Some of the reform measures announced in March 2001 were without taking the participants into confidence. Though they were vital for the capital markets, the implementation was without the right infrastructure.
According to a memorandum submitted to MPs and regulators in New Delhi yesterday by the Securities Industry Association of India (SIAI), the government should introduce deferral products in some form to impart liquidity in the market, rolling and weekly settlements should exist till infrastructure such as electronic fund transfer and online depositories are set functioning, and to expedite the process of corporatisation and demutualisation of the stock exchanges proposed by themselves.
Other points suggested in the memorandum are the promotion of the retail debt market; reviewing powers of the Securities and Exchange Board of India under Section 11(B); standardise the process for introduction of reforms as followed internationally and liberalise bank finance to stock brokers and investors.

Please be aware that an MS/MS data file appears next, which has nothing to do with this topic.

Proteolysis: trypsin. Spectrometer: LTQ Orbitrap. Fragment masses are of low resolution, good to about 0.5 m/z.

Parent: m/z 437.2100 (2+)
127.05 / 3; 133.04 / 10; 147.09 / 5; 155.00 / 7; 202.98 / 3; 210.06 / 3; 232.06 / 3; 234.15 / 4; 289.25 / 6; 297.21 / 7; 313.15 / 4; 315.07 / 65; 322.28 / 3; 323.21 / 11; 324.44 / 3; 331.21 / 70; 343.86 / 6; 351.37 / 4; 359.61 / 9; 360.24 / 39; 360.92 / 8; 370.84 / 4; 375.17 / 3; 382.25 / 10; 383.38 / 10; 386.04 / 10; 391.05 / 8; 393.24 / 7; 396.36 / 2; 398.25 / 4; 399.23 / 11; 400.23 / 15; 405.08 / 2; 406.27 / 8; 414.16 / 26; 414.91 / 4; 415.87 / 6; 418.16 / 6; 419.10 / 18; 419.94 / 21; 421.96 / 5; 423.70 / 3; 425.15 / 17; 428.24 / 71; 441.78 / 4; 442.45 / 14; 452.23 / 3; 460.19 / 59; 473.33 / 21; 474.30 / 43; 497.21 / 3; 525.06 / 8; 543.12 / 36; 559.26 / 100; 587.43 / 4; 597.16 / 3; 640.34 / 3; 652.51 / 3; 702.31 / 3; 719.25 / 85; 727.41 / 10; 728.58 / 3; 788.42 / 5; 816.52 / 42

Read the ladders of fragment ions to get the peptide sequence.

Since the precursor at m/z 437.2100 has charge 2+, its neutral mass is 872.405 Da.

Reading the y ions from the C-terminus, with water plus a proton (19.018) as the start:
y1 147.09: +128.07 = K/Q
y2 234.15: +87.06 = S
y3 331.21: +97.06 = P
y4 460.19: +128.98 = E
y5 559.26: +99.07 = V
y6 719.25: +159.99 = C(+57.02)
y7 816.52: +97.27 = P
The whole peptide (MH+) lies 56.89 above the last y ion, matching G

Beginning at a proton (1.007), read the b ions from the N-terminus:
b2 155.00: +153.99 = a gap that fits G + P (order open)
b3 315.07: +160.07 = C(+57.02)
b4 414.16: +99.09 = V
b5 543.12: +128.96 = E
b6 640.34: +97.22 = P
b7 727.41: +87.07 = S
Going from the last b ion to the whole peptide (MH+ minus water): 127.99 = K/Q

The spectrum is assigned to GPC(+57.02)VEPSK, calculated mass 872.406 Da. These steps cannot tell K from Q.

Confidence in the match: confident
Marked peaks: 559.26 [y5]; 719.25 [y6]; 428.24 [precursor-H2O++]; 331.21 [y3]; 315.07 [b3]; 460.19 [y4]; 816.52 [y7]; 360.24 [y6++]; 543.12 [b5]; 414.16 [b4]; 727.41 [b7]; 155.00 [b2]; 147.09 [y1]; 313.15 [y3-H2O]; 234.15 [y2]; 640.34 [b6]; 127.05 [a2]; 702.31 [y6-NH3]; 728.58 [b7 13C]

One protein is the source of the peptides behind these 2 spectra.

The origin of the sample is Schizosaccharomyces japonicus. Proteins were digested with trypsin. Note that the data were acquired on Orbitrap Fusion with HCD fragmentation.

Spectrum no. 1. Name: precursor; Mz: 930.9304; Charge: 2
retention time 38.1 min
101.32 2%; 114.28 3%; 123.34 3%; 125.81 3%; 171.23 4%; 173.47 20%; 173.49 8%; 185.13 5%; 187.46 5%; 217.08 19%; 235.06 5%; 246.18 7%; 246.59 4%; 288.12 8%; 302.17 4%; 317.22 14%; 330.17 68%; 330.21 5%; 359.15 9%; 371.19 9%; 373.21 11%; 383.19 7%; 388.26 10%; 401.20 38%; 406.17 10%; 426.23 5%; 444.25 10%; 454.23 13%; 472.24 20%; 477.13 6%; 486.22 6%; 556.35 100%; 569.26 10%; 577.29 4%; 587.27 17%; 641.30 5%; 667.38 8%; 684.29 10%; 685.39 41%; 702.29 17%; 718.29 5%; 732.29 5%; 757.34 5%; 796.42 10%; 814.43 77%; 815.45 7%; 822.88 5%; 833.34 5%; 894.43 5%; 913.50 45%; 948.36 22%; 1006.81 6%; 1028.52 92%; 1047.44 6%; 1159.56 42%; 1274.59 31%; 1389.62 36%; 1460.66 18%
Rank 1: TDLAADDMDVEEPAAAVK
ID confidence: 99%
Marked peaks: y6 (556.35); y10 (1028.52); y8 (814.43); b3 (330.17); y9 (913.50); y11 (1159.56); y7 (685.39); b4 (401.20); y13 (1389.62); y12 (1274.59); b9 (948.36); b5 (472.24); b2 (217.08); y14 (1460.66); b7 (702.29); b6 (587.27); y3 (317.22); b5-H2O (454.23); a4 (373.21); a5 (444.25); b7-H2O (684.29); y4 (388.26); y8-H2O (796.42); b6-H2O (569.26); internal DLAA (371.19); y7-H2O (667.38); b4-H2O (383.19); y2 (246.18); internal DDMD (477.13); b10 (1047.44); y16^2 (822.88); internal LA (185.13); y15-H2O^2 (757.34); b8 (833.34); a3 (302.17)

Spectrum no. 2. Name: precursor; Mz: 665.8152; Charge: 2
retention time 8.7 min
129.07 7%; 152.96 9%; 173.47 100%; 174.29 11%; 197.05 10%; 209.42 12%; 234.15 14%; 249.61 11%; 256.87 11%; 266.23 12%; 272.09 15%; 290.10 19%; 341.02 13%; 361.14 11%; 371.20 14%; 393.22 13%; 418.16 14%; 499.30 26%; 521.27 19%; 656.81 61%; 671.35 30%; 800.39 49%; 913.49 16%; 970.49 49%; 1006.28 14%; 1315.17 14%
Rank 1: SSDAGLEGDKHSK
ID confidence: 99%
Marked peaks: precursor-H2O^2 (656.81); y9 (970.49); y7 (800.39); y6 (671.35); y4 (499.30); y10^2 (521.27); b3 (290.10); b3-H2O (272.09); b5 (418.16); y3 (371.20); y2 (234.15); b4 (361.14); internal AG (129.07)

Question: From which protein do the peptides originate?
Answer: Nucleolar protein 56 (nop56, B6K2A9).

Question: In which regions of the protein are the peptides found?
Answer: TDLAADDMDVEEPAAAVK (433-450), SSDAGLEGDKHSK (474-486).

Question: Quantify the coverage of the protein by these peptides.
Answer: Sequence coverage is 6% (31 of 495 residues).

According to the memorandum, adequate bank finance will keep the market vibrant and to create a vibrant derivatives market sub-brokers should be recognised. It has also suggested to bring in clear regulations about the accountability of regulators which is as important as that of market participants.
SIAI pointed out that banning of deferral products have taken away one of the most secured and liquid investment option from the retail market.
Compared to instruments such as bank fixed deposits, mutual funds and postal saving schemes, trading under the carry-forward system offered the best returns.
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The retail selling price of petrol at Delhi would come down by Rs 1.82 a litre